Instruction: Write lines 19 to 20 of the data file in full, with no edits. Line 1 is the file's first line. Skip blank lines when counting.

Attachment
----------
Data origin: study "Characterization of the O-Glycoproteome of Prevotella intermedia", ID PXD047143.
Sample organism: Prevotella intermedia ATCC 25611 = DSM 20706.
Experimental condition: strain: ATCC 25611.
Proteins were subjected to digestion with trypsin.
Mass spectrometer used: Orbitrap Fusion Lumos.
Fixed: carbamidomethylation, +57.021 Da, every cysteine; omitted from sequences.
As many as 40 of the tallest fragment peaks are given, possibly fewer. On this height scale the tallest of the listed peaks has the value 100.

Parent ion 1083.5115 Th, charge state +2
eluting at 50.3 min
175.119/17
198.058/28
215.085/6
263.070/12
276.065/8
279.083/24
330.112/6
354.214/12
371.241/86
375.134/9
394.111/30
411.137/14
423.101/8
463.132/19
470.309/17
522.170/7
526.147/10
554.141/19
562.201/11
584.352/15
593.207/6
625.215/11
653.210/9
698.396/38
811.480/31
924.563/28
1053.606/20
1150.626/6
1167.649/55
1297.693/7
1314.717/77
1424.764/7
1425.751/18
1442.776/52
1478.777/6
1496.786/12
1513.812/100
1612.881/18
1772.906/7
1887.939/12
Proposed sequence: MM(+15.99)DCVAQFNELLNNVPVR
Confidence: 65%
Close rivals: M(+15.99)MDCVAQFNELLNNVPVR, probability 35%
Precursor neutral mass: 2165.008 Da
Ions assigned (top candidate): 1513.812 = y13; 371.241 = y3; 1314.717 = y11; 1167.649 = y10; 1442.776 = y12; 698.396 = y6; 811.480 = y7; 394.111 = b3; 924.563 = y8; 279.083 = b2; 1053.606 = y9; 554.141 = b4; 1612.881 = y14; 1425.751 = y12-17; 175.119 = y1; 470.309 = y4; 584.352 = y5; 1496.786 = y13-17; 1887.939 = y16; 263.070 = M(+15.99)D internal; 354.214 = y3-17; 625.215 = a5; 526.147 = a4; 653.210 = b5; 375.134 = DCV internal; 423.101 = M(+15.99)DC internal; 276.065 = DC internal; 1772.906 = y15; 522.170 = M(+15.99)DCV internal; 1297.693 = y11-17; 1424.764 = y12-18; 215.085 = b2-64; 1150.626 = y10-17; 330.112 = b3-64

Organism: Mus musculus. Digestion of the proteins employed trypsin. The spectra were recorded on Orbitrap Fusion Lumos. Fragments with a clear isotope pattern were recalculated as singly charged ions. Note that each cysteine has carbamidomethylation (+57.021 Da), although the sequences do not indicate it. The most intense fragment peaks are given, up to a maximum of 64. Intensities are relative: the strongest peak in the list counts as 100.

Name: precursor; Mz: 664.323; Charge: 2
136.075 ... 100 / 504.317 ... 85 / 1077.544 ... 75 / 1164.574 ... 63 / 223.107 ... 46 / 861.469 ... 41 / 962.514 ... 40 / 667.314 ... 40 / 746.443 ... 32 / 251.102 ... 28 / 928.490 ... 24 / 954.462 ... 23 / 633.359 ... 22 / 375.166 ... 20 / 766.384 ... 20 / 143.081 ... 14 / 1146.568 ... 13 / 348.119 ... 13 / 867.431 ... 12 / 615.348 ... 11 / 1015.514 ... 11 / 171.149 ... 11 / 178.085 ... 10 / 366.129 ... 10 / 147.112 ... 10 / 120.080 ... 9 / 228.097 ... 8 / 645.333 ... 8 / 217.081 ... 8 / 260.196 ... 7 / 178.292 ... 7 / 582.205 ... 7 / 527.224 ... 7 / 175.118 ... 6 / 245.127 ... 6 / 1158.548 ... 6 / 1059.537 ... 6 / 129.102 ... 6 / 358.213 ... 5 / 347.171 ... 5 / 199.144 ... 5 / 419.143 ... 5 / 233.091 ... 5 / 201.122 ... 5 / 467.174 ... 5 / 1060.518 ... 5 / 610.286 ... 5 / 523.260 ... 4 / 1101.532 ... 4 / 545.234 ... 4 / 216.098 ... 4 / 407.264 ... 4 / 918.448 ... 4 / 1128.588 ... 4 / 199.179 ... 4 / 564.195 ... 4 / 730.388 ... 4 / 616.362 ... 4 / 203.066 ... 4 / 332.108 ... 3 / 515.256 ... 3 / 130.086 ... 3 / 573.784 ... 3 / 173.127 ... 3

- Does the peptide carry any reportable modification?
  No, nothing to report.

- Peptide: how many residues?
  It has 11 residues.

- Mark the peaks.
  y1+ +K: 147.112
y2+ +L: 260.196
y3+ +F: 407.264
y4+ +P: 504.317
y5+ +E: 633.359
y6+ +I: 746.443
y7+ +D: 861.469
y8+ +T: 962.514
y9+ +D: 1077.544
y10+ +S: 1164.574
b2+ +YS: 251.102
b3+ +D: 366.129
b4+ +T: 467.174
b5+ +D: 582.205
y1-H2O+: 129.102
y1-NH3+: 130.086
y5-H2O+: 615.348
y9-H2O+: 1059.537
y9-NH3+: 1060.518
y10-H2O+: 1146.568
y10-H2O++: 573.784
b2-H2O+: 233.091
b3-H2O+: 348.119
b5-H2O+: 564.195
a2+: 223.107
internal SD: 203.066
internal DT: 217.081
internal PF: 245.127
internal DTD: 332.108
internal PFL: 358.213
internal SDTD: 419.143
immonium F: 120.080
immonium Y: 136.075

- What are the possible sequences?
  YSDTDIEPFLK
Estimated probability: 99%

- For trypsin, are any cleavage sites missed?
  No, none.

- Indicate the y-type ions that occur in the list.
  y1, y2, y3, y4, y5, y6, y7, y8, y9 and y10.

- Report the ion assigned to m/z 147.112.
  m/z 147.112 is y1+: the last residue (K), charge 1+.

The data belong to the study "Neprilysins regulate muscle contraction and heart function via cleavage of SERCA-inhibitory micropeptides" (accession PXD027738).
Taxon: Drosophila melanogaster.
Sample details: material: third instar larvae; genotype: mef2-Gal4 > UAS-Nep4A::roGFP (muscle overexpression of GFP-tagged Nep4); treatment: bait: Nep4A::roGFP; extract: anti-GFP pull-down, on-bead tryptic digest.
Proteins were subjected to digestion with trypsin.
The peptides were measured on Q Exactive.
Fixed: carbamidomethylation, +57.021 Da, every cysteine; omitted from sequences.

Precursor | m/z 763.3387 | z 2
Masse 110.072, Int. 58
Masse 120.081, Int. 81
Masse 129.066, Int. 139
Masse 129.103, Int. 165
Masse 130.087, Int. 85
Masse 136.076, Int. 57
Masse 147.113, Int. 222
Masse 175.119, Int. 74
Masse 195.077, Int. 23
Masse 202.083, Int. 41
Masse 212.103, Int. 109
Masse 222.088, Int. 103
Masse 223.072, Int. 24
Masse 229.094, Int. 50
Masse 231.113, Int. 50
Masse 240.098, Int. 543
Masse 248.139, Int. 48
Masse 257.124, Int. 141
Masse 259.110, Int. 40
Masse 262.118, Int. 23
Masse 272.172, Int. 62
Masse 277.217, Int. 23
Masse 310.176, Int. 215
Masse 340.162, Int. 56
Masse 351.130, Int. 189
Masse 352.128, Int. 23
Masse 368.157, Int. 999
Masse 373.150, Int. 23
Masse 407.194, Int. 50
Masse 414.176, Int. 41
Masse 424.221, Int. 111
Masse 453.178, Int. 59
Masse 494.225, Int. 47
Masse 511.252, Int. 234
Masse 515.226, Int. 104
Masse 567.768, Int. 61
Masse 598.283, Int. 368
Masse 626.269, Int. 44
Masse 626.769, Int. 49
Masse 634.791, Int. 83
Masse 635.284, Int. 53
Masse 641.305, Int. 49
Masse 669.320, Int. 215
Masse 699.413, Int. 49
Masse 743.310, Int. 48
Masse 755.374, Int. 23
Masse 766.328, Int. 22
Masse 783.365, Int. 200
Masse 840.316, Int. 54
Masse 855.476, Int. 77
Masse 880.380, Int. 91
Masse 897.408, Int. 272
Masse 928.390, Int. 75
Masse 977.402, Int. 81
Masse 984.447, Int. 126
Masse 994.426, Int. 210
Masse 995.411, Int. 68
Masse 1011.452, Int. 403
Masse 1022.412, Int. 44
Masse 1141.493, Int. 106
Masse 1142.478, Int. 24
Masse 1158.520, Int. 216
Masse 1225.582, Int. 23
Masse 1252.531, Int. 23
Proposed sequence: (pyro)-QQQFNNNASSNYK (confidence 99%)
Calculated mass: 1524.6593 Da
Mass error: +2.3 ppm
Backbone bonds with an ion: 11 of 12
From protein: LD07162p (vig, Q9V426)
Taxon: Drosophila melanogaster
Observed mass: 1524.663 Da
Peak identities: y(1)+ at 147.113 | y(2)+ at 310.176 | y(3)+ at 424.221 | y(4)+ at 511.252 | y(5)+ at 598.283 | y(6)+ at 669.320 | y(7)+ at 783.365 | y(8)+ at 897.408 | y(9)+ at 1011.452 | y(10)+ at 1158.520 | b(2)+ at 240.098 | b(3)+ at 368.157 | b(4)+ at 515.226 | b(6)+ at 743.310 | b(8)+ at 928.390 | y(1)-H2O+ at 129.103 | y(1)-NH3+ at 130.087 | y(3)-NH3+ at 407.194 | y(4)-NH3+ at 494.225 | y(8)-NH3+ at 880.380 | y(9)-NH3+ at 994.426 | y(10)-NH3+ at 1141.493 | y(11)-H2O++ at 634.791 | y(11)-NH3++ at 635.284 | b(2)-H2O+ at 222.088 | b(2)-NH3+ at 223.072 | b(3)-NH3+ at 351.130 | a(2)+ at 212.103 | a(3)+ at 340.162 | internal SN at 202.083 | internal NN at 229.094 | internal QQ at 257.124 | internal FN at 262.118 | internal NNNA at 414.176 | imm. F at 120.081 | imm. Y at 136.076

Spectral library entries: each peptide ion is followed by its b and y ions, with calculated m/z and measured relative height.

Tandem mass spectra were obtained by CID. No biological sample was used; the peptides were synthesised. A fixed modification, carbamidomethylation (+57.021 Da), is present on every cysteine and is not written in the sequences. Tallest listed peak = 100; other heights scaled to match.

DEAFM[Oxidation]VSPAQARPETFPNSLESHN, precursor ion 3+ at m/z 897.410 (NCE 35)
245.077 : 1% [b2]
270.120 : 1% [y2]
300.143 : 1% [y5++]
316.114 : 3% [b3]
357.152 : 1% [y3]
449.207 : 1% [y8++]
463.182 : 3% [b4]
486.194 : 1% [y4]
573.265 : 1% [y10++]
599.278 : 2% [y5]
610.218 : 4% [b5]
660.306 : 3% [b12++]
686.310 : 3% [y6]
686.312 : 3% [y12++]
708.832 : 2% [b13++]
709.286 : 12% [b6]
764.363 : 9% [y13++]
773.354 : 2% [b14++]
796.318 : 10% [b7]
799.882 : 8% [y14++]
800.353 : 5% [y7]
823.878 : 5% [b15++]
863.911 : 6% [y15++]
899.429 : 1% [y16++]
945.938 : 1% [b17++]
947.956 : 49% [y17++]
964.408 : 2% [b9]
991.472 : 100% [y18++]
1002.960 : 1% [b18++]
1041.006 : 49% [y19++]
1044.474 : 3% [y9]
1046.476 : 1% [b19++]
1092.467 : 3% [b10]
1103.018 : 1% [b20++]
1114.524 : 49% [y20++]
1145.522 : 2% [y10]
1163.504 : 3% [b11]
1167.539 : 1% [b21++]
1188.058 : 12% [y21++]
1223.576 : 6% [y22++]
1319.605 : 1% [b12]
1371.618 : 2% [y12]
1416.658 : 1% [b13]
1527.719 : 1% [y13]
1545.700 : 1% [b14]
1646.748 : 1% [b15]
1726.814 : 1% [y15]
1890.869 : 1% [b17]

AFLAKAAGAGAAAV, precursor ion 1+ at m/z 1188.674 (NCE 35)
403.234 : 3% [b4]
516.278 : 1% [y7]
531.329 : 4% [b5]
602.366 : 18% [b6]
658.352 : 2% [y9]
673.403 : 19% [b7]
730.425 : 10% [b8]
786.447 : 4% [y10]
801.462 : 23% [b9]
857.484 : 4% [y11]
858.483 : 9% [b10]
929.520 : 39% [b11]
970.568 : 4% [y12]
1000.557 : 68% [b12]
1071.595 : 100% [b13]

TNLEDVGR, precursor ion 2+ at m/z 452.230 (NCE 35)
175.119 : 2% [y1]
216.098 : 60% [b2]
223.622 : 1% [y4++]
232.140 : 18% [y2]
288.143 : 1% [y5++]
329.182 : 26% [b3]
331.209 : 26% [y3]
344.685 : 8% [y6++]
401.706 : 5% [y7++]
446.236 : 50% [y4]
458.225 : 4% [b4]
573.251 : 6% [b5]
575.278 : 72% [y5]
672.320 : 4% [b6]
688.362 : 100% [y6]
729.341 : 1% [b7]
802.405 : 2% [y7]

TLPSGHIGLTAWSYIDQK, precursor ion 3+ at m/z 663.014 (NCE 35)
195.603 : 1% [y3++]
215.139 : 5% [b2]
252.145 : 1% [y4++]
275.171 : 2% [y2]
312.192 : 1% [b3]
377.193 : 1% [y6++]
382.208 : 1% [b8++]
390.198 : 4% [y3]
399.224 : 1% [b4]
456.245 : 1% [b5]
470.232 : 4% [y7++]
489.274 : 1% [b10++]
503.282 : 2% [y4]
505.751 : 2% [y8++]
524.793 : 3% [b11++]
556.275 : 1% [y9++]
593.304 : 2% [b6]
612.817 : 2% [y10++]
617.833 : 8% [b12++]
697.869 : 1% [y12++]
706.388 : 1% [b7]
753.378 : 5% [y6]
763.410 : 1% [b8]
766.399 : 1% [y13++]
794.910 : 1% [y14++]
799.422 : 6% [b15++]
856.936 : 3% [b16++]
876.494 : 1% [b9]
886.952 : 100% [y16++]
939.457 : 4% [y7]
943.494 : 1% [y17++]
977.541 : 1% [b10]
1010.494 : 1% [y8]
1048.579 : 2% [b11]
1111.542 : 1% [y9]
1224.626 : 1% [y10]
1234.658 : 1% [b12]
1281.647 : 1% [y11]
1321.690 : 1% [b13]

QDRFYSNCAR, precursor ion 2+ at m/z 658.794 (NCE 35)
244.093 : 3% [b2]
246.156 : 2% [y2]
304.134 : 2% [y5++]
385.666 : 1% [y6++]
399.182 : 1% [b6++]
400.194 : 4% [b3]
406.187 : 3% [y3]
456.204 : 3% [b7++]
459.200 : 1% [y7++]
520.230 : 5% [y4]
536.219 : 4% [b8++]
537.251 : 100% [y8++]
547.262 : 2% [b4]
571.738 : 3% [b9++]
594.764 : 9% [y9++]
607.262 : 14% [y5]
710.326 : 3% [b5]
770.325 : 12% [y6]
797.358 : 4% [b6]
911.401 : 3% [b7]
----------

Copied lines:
375.134/9
394.111/30